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Laci said:
I have two angoras that I use for fiber. One is English/Satin, the other is French. I have had them for 4 and 2 months, respectively.

I ran out of the timothy hay that I had been feeding them last week, and went to buy more from the feed store. All the feed store carries are the "mini-bales" which only last my two bunnies about 1.5 weeks, and they cost $4.99 each!!! Where do I find larger amounts of timothy hay, or can I just give them any kind of hay?

Marcy

PS~For various reasons, I can't obtain timothy hay from the person that I got my last bale from.

Hi Laci! I have 3 Angora's now, so I know what you are going through! I understand that grass and oat hay are the ones that provide the roughage that is necessary to prevent woolblock. I get bales at a local ranch supply place. They have a wonderful variety. I'm not sure where you are, but I buy the hay at K Bar T Ranch in Cathlamet, WA. The normal "feed stores" don't carry the quality hay I look for.

Nan
 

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mljjranch said:
We use regular grass hay with our angora's. We have never had any problems with woolblock. We do feed 18% too.

Nan-you must be pretty close to me. I'm in Rainier OR, across the border from Longview. :)

mljjranch
Hello! Yep, I'm in Rosburg, we are very close!! How many Angora's do you have? I'm new to them, have 3 now. One is 9 months, gentle as any rabbit I've seen. The other are 2 sisters just 10 weeks old, and are very skiddish. Do you notice that they mellow with age and handling, or is it just the temperments?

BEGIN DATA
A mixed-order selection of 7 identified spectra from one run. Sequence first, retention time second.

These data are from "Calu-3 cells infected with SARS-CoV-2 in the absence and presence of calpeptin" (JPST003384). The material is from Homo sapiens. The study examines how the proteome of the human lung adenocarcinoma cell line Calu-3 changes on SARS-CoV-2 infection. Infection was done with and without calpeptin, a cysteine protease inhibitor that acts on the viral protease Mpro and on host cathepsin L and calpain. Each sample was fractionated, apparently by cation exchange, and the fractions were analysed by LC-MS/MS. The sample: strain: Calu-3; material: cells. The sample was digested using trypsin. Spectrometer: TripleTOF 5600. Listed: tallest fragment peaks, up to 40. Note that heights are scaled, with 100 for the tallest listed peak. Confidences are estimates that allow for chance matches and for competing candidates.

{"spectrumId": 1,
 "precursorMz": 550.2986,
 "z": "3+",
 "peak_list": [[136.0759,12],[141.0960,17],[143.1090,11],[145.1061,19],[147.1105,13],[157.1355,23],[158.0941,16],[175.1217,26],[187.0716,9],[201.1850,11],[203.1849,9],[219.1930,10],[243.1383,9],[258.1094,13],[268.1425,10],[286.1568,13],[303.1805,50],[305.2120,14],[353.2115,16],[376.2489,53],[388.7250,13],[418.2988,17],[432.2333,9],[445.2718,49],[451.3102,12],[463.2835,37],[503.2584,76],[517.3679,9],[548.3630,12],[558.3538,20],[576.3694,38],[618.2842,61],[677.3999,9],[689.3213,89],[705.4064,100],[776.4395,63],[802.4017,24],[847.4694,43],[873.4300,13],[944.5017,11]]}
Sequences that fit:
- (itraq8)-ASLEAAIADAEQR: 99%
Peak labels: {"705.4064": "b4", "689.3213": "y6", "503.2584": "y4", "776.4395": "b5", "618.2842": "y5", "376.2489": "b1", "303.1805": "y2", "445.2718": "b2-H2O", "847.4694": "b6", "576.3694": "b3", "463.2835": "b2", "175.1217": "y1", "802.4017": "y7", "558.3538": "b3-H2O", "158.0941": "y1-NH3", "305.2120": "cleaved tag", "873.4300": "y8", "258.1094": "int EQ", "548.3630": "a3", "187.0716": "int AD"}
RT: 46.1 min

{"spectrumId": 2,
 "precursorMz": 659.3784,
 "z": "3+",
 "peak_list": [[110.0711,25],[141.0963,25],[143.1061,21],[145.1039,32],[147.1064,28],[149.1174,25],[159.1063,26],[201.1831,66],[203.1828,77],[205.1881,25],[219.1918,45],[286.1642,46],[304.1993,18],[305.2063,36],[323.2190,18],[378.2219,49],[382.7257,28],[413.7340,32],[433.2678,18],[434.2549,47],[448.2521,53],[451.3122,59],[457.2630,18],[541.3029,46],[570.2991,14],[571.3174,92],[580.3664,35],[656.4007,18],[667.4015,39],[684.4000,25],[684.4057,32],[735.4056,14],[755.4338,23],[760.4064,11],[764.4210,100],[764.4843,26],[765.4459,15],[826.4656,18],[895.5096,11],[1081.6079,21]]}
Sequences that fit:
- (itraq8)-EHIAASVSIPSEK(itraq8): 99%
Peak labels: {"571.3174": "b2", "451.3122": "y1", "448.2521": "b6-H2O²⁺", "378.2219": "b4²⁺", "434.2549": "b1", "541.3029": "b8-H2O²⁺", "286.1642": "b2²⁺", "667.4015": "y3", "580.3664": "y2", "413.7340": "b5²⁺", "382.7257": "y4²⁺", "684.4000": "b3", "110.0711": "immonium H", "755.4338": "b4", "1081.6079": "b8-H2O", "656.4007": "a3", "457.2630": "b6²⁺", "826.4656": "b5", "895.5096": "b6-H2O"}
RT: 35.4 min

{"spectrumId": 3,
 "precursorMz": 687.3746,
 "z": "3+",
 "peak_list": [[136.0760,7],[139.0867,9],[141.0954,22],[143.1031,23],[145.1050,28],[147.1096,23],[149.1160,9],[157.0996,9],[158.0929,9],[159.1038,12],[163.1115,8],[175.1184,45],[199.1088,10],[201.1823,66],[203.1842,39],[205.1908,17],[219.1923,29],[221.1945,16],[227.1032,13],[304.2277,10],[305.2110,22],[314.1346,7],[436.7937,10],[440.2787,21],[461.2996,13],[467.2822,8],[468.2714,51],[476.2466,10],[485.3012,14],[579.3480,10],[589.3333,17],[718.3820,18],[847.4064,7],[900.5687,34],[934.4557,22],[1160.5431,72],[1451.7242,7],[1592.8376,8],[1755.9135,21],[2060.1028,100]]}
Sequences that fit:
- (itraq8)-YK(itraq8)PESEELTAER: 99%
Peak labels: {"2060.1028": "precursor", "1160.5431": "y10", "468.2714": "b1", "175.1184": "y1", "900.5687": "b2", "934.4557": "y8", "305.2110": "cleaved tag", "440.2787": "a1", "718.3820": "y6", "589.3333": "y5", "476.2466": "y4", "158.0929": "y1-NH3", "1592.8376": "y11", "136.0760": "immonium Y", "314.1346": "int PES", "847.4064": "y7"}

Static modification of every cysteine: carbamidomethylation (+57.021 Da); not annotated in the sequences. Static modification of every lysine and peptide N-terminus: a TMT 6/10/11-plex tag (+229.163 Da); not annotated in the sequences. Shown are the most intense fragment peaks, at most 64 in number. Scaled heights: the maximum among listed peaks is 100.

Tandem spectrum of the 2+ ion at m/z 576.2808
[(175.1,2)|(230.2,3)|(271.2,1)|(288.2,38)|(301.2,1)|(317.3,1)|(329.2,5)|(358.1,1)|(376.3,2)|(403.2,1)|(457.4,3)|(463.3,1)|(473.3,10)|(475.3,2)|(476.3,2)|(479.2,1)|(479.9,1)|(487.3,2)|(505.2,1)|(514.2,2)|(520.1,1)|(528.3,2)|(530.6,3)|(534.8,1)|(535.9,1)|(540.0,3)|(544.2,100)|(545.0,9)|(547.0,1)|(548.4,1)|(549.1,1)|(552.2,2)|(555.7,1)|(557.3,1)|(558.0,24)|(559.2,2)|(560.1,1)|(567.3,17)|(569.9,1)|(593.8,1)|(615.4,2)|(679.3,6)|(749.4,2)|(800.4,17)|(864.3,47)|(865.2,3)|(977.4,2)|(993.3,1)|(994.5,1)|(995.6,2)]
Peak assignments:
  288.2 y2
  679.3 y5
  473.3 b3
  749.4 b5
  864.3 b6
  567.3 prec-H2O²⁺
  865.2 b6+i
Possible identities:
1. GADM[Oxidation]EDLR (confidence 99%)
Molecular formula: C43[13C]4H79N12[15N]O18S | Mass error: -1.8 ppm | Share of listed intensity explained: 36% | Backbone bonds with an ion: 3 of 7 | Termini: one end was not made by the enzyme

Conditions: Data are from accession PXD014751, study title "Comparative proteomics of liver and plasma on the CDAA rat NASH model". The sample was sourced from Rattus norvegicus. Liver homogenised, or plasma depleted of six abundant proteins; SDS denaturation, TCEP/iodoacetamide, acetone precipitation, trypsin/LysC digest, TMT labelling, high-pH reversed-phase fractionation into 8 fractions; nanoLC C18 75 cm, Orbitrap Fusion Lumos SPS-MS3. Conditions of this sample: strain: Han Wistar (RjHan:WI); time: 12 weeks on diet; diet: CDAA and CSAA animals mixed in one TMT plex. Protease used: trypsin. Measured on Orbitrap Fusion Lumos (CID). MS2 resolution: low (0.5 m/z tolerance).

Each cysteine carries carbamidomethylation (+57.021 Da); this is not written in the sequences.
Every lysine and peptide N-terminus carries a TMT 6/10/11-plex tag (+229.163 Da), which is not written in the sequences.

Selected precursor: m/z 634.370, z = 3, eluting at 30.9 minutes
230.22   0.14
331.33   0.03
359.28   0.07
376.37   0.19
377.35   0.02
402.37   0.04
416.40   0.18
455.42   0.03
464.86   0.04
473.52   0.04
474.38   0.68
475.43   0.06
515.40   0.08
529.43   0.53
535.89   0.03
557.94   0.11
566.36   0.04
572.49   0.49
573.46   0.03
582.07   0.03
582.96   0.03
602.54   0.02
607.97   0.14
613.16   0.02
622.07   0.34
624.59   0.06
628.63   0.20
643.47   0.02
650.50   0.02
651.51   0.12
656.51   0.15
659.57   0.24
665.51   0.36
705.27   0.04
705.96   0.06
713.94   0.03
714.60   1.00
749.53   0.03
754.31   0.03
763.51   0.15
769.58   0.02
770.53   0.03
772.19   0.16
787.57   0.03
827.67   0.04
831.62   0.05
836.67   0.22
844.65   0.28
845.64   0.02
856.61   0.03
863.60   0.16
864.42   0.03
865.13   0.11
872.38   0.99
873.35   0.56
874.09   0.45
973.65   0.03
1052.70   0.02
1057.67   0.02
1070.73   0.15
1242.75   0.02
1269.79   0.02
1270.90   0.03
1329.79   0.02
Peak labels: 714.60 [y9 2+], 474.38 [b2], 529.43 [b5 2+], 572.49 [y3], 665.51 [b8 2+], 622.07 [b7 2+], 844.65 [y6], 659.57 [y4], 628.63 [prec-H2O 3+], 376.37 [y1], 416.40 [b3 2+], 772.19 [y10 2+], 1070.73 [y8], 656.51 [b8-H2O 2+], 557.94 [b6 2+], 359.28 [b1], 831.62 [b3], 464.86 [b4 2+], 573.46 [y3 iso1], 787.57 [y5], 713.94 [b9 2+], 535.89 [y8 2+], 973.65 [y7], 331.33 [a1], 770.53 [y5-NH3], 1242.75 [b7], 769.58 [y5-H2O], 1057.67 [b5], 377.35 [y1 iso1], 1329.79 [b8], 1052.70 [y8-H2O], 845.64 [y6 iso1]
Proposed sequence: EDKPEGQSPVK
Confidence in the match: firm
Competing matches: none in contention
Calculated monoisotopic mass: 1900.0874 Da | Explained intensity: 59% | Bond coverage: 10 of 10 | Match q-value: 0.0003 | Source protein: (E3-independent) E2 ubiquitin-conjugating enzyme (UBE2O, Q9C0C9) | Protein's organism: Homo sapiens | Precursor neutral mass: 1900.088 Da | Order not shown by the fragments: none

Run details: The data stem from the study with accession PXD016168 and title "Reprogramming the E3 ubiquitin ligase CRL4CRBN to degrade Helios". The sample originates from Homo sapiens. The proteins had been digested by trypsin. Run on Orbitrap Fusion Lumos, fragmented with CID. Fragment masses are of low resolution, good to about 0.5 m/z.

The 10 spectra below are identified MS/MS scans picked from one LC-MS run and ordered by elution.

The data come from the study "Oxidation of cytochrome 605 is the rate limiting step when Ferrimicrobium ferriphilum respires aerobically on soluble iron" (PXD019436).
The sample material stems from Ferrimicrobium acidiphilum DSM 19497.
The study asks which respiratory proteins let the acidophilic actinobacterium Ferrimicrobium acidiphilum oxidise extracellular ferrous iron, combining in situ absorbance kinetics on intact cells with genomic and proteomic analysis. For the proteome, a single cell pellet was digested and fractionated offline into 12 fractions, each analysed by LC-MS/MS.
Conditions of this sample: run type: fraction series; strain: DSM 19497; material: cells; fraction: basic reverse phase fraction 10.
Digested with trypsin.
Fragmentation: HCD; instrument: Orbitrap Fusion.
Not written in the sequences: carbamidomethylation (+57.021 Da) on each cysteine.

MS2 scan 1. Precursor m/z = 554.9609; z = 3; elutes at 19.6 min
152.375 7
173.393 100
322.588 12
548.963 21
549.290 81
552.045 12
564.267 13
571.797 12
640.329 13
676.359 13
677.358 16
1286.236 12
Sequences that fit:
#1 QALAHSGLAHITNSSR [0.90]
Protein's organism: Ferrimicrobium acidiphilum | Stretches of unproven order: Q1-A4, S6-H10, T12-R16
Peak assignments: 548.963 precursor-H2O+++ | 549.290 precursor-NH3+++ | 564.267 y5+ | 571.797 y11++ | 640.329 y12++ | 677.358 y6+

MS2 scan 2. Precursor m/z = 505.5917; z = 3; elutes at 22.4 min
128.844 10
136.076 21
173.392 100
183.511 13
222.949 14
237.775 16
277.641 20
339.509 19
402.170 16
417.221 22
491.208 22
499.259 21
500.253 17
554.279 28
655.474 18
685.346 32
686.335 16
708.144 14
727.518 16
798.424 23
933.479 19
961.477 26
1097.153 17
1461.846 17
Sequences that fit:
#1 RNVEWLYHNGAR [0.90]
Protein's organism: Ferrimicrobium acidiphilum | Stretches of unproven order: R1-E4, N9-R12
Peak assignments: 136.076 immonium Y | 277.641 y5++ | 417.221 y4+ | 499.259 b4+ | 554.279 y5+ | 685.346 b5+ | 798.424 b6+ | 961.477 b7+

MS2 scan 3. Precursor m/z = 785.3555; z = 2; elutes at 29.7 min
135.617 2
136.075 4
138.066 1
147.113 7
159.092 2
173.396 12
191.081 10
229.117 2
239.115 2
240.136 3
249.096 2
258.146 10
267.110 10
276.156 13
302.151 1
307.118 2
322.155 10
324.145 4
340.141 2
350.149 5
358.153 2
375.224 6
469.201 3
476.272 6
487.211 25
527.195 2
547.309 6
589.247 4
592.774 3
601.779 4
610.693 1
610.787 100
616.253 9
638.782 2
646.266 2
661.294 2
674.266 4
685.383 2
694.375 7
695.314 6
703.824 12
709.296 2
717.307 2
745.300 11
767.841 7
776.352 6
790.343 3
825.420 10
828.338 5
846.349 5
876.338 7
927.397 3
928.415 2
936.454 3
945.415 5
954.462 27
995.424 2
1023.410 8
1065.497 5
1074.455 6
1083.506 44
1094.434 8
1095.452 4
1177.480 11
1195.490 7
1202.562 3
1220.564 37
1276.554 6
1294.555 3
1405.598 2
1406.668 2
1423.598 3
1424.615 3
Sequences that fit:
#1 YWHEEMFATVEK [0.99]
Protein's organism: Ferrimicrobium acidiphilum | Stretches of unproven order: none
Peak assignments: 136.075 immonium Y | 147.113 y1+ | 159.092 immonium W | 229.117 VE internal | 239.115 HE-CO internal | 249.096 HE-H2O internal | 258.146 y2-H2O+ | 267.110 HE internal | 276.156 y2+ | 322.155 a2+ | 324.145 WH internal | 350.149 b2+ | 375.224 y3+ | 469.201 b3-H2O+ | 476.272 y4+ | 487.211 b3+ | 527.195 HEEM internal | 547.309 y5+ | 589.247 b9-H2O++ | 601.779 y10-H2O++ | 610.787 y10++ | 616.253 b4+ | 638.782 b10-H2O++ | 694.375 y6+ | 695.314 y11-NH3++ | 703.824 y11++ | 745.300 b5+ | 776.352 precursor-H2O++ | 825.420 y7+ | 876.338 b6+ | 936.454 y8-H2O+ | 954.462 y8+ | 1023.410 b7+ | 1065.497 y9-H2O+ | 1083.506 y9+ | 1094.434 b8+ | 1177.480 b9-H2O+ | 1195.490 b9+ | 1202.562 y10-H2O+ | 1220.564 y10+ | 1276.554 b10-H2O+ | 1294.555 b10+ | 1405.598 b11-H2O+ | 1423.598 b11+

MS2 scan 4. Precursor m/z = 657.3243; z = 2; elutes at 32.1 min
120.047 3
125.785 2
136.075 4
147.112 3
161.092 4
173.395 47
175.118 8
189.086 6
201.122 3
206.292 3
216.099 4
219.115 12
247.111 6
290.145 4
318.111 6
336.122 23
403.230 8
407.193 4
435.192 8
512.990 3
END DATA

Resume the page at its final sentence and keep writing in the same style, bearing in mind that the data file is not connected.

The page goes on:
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Laci said:
We should get together, so you fellow Oregonians can show me how to properly handle a bunny. My two bunnies are the first ones that I have had. I am kind of leery of them, which I know is BAD. One of my bunnies, they French Angora, the lady that bred and raised her (she is 11 mo old) said that she was bottle fed, and very tame and sweet, and she seemed to be, when I picked her up. The lady had me help her to shear the bunny. But, now, when I groom her, she won't hold still, she tries to hop away, and about a month ago, she actually BIT me (though I admit that she could have been mistaking a green logo on my shirt as lettuce, <grin>). Now, I am actually kind of scared of her. The other bunny, the English/Satin boy, is very sweet, but I can't seem to get his tummy groomed. He flips back over every time that I try to get him upside down to brush. I do, eventually get him groomed on his tummy, but it takes my hubby holding him, and me brushing, which is kind of a pain.

Marcy

I felt this way the first time I handled rabbits. I was afraid I would do something wrong. But, they are smart-- if you let them get away with something once, they'll try it again and again. You have to be firm, if she hops away from you, put her back on her carpet, or where ever she was at. I bunch them up a little, like with my hand on the face, and on the rump. They'll learn.
I am just starting to use the blower on my yound ones.They hop around and wont sit still, but I keep putting them back on the carpet.
Is there a 4-H program around you? I learned tons from a 4-H group when I got my first rabbit (mini-rex). maybe you could sit in on a class.
Nan
 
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